Barrie city councillor who rode out tornado says it’s time for hurricane straps on new builds

Natalie Harris was visiting someone at a home when the tornado ripped off the roof

Natalie Harris says she had never heard of hurricane straps until she began researching the subject after last week’s tornado ripped the roof off of a home where she was visiting at the time.

Barrie city councillor Natalie Harris was visiting someone at this house when the tornado struck- Barrie 360

The city councillor told Barrie 360 she will be bringing forward a motion at the next city council meeting on August 9 to request that the Ontario Building Code and the City of Barrie mandate the inclusion of hurricane straps in new builds.

“This includes residential, commercial and industrial builds. I am currently working with field experts to ensure the proper measures are requested,” Harris added in a message posted to her Facebook page.

She has also spoken with Greg Kopp, a member of Western University’s Northern Tornadoes Project (NTP) and a professor of civil and environmental engineering at the University of Western Ontario. He maintains there would have been less damage in Barrie had the building code been followed.

In an interview this week, Kopp told Barrie 360 some of the roofs weren’t attached properly to the walls.

“We saw numerous examples of that in Barrie, this time. There’s a few places where it looked like there was no nails, or one, where the code requires three. You just have much less strength there,” Kopp told Barrie 360. “We believe some of the damage would have been much reduced if the code had been properly adhered to in those cases.”

Harris says she had never heard of hurricane straps before.

“When I spoke to Mr. Kopp from Western University and did my own research, I really realized it’s such a cost-effective and very potentially life-saving measure that is easy to implement.”

Harris says Mayor Jeff Lehman has indicated support for her motion.

The Ward 6 councillor says the tornado has personally affected her family so much.

“There is apparently evidence that measures weren’t taken,” alluding to comments made by Kopp. “I don’t want to go against the statements the city has made, but I did not participate in the creation of that statement in any way, shape or form. I think it’s too early to say really where any kind of deficiencies could have happened.”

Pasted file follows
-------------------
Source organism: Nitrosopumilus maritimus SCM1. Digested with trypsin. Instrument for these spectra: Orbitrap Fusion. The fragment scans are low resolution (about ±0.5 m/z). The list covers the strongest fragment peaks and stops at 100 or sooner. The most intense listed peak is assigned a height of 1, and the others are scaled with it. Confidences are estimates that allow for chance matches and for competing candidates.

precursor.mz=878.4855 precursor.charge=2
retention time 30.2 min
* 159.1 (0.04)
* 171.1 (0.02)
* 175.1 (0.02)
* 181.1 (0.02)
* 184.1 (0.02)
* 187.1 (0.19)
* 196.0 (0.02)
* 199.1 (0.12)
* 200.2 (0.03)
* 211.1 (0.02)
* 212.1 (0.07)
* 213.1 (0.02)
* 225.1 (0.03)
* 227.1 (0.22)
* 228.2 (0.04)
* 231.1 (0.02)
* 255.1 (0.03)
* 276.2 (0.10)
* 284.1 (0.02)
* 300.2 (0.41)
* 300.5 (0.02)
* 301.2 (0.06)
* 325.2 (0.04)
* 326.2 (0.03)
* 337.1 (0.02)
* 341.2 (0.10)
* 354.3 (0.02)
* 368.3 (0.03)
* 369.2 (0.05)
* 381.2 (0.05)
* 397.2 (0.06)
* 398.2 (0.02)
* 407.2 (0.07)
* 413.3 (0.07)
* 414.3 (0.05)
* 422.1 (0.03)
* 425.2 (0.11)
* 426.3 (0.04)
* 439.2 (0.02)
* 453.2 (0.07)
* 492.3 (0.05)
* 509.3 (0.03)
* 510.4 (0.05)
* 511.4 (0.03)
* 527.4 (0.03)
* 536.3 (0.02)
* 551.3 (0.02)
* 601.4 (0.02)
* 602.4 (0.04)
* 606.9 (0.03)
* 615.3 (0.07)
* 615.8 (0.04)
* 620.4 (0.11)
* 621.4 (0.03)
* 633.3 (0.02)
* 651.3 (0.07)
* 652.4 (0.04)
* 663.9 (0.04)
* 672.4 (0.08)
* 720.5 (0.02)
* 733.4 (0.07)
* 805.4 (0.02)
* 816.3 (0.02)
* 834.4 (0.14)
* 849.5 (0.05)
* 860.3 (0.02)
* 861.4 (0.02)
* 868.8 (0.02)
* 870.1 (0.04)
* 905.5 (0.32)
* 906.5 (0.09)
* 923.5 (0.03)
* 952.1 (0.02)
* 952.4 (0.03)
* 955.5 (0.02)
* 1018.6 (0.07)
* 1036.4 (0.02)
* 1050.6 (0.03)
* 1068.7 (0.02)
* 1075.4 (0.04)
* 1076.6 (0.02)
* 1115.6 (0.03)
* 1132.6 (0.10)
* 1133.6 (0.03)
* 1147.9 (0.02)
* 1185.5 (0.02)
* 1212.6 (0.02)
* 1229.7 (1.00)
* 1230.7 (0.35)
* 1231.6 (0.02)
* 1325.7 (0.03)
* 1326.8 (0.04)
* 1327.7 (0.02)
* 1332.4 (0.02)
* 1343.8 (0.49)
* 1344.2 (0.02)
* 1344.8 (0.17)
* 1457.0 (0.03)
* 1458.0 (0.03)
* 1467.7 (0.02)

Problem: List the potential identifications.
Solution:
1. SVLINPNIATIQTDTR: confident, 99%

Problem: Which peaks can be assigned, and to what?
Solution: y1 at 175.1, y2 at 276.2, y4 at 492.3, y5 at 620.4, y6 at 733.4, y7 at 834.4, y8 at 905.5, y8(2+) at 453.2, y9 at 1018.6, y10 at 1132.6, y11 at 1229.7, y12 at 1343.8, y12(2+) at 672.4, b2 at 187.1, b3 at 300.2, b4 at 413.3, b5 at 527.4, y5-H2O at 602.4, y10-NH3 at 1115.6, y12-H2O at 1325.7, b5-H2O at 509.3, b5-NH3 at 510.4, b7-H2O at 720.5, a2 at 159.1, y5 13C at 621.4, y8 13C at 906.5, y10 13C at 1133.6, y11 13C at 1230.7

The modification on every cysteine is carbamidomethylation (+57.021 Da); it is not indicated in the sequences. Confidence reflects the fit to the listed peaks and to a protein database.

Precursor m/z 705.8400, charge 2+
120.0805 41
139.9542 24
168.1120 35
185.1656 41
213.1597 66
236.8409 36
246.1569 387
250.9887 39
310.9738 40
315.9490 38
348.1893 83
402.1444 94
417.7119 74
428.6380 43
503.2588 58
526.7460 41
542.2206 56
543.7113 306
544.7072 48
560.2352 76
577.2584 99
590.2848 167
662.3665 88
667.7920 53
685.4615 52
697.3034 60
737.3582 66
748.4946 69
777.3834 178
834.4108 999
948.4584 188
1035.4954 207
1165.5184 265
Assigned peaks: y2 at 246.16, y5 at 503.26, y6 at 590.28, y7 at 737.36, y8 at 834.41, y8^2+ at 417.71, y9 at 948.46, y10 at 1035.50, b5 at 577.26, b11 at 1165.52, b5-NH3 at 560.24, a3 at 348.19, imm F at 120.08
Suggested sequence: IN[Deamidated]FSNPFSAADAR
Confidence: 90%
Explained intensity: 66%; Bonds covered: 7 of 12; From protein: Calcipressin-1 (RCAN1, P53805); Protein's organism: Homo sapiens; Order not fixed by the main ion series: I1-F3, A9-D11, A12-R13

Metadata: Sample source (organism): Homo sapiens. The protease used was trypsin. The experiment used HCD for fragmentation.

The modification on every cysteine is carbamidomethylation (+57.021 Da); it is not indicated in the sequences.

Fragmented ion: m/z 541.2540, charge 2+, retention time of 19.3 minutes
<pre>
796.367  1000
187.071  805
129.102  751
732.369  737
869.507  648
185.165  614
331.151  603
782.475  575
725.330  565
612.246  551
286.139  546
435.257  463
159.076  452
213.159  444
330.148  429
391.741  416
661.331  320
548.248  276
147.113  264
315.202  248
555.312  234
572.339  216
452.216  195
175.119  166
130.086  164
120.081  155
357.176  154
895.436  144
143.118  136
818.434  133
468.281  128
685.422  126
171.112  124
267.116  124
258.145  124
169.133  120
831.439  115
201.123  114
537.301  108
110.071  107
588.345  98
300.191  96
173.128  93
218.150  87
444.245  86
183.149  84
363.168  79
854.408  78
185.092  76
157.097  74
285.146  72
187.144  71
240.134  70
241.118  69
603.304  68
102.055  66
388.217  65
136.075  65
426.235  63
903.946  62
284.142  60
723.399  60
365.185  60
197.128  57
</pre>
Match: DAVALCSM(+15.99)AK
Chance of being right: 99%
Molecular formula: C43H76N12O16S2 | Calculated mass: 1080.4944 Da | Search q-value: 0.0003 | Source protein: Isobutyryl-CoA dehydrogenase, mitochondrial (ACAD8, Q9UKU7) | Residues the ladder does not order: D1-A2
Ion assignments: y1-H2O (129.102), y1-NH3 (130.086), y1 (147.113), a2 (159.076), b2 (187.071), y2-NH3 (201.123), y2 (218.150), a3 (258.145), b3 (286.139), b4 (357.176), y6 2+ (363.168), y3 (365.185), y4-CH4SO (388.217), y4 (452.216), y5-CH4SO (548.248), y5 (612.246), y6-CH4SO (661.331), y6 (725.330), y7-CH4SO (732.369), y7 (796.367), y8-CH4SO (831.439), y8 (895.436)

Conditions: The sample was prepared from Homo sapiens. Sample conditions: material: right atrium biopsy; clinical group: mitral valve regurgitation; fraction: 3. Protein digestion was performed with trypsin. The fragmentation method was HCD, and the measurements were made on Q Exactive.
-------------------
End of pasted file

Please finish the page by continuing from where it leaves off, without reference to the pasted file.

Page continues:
“I don’t think that this means our amazing building professionals did anything maliciously or negligent, but to be honest, I think it’s just too early to tell for sure.”

The City of Barrie did issue a statement on Monday in response to reports regarding the Ontario Building Code and workmanship.

“Suggestions that the homes in Barrie affected by Thursday’s tornado did not follow code casts a misleading shadow on the excellent work of our registered building professionals as well as the broader building industry,” the city said in its media release.

“We want the people of Barrie to know that we take the safety of all residents seriously and every effort is made to ensure compliance with the building code.”

Environment Canada confirmed the tornado that tore through Barrie was a category EF-2 tornado with a maximum wind speed of 210 km/h.

Kopp told Barrie 360 that houses can be designed for tornadoes of the intensity Barrie experienced for a relatively low cost. He says the technology was designed in the U.S. for hurricanes.

“They are hurricane straps that you can use to hold the roof to the walls. It costs in the order of a couple of hundred dollars per house when it’s new to put in,” Kopp says. “It would hold the roof onto the walls in these kinds of tornadoes up to this intensity.”

“We’ve put proposals in the path of the Ontario Building Code about exactly this issue and they were declined. I don’t recall the rationale for why that was. The codes have an interesting process and that’s a whole different conversation.”

Harris says she is also not naive to the fact mother nature does what she wants to do.

“The hurricane straps are a measure that will hopefully prevent the same thing from happening to homes in the future that might be affected by a tornado.”